Interview with David Greenwood, lead author of Essential Mathematics for the Australian Curriculum Second Edition

Big things have happened in 2015 at Cambridge University Press!


One of these big things is the second edition release of Essential Mathematics for the Australian Curriculum, our popular Years 7-10 mathematics series. Cambridge recently spoke with lead author David Greenwood about these new editions.

Cambridge University Press: What general revisions have the authors made for the second edition of Essential Mathematics for the Australian Curriculum?
David Greenwood: The authors have carefully considered a number of state interpretations of the Australian Curriculum and altered and added some content. Other refinements have been made to confirm mathematical rigour and remove ambiguity. Accessibility of questions to students of varying ability levels continues to be a focus.

CUP: What other new features have been introduced?
DG: Progress quizzes have been added at about the halfway point of each chapter to help assess progress up to that point. These are linked to the relevant section so it is clear what is being tested in each question. These quizzes are formative assessment tools and could be used individually by students or set as a class task.

Problem-solving receives a further boost with a Working with Unfamiliar Problems poster providing a reference guide for systematically tackling problem-solving questions. It is designed to be applied to a new, dedicated set of ‘unfamiliar problems’ at the start of the book, as well as the problems and challenges at the end of every chapter, and the Problem-solving and Reasoning questions in every exercise.

CUP: What has been retained for the second edition?
DG: The overall chapter and section structure has been retained. These structures allow teachers to realistically cover the Australian Curriculum in a given year and also provide varying pathways in mathematics for all students. The unique proficiency strand exercise structure is retained and is enhanced through the use of videos and other interactive components. Each exercise continues to offer enrichment problems to assist in the provision for able students. Calculator icons have been retained to help students and teachers decide when technology may be effective in their solutions to problems.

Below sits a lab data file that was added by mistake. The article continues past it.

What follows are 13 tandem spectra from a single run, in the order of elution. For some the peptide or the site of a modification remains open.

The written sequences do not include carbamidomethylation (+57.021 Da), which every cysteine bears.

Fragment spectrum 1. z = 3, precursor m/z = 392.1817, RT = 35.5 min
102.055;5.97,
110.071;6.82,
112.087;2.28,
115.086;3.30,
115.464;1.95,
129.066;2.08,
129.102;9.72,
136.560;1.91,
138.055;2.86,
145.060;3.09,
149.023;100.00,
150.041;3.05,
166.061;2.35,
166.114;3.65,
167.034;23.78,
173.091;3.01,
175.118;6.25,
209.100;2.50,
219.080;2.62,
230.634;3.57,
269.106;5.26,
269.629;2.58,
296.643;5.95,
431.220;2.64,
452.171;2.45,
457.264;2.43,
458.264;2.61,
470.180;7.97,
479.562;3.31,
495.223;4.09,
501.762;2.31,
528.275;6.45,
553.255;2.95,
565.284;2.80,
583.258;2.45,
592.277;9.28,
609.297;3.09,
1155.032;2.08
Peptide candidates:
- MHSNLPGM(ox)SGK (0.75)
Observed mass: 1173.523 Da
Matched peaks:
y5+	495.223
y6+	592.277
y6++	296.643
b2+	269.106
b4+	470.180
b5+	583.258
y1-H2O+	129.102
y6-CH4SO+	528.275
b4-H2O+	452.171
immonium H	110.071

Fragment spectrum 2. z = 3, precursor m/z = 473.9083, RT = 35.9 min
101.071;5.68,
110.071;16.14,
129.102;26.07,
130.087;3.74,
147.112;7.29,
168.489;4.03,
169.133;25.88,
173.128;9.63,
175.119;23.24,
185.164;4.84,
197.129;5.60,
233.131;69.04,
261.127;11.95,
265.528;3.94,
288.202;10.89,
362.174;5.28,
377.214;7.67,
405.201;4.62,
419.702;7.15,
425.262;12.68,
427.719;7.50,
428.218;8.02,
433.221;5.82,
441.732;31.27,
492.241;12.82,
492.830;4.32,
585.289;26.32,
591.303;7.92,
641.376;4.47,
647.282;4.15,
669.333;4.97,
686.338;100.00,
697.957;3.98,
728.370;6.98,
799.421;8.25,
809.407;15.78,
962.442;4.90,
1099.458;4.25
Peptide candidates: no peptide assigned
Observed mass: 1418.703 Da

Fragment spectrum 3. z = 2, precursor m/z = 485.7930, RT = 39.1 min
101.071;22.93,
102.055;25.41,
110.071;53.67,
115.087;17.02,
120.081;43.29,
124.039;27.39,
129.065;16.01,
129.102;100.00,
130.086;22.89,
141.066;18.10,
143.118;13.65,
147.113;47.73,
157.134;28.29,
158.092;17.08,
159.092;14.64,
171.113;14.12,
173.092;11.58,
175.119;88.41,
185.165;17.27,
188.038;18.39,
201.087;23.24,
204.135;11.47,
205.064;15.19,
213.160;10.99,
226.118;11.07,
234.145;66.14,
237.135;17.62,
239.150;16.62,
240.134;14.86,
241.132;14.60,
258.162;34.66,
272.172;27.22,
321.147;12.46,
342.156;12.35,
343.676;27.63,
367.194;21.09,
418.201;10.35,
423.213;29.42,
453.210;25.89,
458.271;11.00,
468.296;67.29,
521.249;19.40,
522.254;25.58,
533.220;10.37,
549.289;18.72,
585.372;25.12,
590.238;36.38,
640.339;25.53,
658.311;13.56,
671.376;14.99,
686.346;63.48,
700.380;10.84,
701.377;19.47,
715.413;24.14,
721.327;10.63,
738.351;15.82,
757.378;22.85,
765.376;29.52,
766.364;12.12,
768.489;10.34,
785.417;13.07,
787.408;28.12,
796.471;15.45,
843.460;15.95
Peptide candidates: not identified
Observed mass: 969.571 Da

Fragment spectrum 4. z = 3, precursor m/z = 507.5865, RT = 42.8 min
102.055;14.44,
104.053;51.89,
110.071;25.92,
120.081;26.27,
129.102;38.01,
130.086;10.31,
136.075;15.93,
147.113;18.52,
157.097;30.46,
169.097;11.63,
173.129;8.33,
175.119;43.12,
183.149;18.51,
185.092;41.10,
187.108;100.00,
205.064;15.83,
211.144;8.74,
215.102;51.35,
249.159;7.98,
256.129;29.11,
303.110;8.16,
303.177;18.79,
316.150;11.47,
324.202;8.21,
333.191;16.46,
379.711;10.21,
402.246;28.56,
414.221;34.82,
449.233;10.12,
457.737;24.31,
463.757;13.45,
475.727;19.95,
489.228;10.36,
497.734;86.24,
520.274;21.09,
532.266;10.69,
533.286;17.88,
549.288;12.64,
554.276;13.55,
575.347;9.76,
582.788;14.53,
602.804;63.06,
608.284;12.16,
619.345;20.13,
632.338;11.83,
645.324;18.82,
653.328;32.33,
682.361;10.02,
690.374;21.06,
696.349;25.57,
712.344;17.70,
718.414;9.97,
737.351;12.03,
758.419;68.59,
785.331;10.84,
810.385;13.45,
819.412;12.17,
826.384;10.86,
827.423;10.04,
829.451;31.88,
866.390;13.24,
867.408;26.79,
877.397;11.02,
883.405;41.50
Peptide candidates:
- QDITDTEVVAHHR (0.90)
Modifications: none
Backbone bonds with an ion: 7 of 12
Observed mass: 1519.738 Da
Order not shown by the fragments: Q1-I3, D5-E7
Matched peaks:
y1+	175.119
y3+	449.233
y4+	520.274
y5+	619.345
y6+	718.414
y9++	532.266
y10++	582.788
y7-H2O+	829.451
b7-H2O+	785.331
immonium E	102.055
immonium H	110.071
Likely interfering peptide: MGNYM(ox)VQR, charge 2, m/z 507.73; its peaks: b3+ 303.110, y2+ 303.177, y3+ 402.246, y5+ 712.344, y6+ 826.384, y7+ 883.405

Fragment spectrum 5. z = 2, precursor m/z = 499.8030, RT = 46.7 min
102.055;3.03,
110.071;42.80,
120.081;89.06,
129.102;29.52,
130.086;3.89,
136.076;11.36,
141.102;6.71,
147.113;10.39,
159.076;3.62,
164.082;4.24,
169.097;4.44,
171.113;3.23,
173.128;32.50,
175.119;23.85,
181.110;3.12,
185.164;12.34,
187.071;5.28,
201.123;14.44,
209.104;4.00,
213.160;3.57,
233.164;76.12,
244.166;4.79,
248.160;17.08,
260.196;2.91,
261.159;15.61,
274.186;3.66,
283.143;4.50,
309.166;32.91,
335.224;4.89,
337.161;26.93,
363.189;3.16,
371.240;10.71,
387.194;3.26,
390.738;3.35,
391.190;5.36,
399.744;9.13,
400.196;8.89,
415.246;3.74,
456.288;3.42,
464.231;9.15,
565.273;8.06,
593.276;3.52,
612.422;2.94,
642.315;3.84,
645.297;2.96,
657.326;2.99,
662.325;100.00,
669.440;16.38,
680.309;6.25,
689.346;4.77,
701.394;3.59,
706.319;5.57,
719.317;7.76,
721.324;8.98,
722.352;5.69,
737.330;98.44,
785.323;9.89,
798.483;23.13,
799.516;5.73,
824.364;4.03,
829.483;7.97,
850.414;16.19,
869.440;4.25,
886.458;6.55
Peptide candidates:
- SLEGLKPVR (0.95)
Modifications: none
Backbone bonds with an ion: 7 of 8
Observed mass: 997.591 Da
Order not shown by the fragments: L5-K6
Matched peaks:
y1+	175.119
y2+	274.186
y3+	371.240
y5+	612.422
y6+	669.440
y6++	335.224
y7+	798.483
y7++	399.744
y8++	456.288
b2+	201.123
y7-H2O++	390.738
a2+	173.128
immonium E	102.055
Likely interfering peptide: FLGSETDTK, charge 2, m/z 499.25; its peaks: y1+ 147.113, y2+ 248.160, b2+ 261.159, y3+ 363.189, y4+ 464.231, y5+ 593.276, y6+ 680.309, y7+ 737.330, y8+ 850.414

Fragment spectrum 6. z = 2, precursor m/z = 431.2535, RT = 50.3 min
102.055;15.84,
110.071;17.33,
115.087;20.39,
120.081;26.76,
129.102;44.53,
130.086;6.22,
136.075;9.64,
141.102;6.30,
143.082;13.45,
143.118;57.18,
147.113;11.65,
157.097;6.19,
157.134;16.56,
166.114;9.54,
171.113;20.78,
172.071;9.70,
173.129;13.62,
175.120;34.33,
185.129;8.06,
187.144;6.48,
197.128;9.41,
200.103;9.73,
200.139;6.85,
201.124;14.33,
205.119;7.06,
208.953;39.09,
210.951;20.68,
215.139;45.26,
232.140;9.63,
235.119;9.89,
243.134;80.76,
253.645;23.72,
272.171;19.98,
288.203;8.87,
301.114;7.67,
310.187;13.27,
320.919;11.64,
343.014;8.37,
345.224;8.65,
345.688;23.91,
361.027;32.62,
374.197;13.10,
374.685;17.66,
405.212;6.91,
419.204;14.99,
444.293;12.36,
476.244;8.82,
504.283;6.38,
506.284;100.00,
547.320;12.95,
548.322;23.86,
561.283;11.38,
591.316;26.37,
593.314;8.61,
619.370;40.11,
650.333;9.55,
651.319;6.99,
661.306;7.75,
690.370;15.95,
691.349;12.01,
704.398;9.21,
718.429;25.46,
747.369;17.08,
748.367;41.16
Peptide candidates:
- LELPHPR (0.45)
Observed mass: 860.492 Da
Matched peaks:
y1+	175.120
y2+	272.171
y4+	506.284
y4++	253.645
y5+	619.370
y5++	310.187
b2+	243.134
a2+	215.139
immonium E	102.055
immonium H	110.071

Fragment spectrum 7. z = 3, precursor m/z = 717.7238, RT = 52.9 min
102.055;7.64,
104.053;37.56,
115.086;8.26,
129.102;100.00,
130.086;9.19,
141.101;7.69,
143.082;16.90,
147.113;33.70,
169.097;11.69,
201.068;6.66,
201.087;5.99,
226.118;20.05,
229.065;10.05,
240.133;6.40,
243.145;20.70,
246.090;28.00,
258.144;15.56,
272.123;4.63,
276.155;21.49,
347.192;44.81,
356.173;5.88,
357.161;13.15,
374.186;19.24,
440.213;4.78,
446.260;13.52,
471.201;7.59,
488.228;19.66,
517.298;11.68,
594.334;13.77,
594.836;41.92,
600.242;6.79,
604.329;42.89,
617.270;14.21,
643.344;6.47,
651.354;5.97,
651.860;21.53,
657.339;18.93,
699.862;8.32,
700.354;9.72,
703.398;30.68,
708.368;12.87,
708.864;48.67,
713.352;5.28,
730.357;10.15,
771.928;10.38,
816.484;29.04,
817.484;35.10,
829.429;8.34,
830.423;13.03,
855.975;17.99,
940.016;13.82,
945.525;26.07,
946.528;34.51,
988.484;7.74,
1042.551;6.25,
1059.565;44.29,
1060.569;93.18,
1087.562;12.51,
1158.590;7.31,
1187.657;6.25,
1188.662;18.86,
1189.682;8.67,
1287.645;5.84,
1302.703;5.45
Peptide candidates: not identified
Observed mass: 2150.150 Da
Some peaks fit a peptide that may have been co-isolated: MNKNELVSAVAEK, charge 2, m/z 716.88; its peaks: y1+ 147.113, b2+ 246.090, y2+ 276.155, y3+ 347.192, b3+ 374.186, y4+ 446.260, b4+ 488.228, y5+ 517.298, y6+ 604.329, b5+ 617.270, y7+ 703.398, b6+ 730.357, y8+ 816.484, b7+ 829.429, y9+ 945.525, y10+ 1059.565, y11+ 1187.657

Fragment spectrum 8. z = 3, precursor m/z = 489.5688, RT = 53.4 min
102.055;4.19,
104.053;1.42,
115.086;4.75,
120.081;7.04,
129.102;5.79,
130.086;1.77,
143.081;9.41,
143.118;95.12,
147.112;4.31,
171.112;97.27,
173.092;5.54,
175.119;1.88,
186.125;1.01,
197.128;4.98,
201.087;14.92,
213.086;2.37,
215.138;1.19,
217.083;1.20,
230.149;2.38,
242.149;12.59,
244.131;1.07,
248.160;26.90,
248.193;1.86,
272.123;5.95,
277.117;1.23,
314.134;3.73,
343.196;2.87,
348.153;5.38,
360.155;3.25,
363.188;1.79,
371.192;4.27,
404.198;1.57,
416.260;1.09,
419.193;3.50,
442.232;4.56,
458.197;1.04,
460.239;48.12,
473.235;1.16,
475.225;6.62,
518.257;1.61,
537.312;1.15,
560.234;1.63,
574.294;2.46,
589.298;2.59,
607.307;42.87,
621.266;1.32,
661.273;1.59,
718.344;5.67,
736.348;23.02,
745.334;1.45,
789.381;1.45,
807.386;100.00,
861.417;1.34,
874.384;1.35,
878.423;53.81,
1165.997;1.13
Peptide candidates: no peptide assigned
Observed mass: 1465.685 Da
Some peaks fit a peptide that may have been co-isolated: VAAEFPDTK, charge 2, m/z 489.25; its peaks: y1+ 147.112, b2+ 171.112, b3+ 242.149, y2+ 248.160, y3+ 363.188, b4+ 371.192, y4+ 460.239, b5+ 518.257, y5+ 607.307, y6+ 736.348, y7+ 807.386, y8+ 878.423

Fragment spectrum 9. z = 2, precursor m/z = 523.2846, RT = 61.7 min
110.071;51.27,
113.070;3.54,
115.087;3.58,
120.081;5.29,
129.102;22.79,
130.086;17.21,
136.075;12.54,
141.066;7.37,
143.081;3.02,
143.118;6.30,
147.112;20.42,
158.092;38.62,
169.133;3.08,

CUP: HOTmaths is now fully integrated with each Essential Mathematics interactive textbook. How does this benefit students?
DG: Students can now find all their resources including the text questions in one place without the need for extra logins. They can link to text problems, videos, walkthrough examples, widgets and other resources at anytime. They can also do the online tests set by their teachers in the same area or take part in the competitive Scorcher activity.

CUP: How does HOTmaths streamline teaching, assessment and reporting?
DG: Teachers can set tasks for their students and have the built-in learning management system record all the data and receive automatically generated reports. They could use the videos as part of their lesson plan and produce assessment task using the test-maker facility. In front of the classroom they may wish to explore interactive walkthroughs and widgets. They can print tests and HOTsheets to add to the activities and assessment for the topic.

CUP: The interactive textbooks feature many video worked examples. Why were these videos created and how do you envisage them being used?
DG: Videos of worked examples can be a very effective resource for students and teachers. They can be set for homework in a flipped classroom model or assist students when difficulties are experienced with related questions. Videos can also be used to catch up lesson content if classes have been missed. Teachers may also wish to ask students to watch videos in class if differentiated learning methods are being employed.